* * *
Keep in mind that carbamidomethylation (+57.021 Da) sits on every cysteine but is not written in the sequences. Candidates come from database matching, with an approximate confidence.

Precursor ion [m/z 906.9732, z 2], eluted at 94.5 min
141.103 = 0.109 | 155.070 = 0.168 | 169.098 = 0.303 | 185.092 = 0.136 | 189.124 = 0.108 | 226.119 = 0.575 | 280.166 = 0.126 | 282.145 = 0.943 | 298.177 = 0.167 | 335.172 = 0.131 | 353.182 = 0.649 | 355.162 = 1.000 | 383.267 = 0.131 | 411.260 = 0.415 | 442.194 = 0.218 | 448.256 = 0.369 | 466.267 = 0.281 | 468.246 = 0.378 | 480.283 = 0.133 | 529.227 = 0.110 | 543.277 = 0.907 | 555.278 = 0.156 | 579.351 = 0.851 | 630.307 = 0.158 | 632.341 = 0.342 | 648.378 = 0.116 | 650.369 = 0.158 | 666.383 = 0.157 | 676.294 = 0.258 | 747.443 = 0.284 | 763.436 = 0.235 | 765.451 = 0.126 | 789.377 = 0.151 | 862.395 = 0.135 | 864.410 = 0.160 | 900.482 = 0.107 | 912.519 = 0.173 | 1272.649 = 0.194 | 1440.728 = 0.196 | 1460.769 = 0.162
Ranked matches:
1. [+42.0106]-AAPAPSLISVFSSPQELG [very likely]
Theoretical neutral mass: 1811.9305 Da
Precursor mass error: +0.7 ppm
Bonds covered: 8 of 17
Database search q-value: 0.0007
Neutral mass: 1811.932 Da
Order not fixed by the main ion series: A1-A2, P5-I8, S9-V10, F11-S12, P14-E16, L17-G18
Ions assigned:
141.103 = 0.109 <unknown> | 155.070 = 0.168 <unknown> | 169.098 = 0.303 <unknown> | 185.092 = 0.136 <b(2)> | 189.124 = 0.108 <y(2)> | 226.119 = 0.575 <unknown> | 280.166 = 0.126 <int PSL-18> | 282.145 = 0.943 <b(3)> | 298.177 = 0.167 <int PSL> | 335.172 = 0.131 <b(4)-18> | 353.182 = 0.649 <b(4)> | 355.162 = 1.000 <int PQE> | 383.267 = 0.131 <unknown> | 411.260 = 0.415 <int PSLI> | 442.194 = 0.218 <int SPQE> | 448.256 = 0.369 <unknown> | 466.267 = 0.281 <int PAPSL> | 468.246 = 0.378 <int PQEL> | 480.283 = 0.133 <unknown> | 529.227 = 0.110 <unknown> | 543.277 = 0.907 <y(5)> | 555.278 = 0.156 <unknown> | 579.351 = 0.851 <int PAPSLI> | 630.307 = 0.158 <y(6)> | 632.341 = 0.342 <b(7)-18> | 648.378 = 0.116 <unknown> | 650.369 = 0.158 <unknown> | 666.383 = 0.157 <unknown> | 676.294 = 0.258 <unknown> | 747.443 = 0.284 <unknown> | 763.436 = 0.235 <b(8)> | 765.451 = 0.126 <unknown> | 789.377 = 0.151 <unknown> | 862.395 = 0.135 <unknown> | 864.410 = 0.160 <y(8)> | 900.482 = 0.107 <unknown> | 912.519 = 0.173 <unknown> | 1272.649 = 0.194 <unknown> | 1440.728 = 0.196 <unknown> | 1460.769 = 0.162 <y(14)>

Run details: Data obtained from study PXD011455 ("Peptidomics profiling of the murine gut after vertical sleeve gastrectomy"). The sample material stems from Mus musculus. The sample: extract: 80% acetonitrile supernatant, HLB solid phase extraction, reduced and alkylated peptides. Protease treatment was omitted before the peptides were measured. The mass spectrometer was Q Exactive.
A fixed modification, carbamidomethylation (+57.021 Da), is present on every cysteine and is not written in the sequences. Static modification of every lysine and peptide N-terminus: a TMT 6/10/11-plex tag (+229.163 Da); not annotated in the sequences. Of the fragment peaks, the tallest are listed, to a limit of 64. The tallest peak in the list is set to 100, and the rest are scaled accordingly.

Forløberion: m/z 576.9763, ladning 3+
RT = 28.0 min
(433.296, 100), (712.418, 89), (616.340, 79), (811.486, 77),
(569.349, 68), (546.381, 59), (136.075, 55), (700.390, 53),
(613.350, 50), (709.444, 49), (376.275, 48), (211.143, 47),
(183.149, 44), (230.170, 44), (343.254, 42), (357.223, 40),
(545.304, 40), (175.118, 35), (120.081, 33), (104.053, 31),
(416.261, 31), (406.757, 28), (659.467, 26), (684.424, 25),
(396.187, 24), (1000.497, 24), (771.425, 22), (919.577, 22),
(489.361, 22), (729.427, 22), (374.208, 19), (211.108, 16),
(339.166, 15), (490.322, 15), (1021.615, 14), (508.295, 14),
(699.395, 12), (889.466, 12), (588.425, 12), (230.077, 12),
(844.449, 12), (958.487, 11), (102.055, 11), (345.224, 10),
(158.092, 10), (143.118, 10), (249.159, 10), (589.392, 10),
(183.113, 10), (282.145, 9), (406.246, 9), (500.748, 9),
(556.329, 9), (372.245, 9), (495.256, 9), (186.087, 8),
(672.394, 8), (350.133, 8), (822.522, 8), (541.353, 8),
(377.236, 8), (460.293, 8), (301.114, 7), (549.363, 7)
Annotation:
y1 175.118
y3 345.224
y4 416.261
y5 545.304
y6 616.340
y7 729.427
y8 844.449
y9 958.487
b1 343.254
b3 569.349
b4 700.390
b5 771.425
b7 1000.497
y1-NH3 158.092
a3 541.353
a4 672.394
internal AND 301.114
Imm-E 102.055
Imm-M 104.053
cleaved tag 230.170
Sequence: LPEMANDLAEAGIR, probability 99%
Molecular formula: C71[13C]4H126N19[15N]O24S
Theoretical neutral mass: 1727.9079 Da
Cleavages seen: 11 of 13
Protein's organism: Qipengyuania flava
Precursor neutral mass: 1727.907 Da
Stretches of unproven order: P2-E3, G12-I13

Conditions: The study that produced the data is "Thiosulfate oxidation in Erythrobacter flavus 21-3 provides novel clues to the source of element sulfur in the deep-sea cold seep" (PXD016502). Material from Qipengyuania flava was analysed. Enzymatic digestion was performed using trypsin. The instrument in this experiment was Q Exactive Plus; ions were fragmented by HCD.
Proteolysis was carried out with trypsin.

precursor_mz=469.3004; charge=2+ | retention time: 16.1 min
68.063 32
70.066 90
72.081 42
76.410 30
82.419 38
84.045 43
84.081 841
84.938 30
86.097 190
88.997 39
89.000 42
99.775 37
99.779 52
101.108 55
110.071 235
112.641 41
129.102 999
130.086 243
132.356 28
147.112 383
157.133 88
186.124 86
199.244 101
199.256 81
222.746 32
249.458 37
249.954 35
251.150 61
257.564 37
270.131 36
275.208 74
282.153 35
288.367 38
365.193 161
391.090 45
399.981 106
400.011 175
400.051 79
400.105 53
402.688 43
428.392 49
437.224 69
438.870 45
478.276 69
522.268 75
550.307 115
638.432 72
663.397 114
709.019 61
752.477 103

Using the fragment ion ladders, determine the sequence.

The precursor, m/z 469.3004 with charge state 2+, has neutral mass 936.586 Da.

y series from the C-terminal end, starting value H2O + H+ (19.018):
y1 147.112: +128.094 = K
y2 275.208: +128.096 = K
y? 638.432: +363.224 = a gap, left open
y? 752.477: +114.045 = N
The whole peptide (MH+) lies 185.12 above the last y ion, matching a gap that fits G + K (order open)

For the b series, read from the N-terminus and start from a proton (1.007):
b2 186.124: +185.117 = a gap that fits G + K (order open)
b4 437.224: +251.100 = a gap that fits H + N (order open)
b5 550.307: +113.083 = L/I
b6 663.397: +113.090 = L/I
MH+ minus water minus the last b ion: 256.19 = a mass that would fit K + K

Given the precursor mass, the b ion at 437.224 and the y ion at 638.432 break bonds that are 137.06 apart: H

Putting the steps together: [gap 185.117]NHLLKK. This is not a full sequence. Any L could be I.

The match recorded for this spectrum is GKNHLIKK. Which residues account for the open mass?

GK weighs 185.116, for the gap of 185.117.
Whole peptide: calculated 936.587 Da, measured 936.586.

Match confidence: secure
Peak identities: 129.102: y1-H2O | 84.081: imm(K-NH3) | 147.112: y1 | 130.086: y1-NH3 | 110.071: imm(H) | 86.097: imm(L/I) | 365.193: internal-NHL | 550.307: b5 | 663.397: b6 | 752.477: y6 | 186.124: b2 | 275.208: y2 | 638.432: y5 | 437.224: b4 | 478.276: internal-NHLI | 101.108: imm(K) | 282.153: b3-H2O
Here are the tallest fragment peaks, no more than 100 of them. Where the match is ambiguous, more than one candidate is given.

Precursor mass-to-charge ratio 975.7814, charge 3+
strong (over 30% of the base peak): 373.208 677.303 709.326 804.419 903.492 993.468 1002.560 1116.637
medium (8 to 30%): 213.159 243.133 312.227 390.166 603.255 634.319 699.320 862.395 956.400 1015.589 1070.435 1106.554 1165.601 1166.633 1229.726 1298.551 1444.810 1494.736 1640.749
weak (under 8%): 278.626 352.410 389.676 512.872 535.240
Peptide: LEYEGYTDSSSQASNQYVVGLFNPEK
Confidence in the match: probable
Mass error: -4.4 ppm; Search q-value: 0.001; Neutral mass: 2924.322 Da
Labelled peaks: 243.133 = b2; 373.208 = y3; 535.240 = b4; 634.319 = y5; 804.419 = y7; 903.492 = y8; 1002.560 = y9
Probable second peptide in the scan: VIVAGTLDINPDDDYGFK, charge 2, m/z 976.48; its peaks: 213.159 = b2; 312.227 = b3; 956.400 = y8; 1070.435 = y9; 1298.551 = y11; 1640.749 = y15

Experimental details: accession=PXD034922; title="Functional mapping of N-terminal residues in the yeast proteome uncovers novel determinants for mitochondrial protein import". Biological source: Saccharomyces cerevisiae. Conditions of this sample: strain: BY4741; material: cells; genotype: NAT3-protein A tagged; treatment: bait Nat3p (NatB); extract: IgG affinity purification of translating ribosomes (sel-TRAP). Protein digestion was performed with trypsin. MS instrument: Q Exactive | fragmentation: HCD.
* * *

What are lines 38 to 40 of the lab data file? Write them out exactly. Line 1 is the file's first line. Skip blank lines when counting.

y5 545.304
y6 616.340
y7 729.427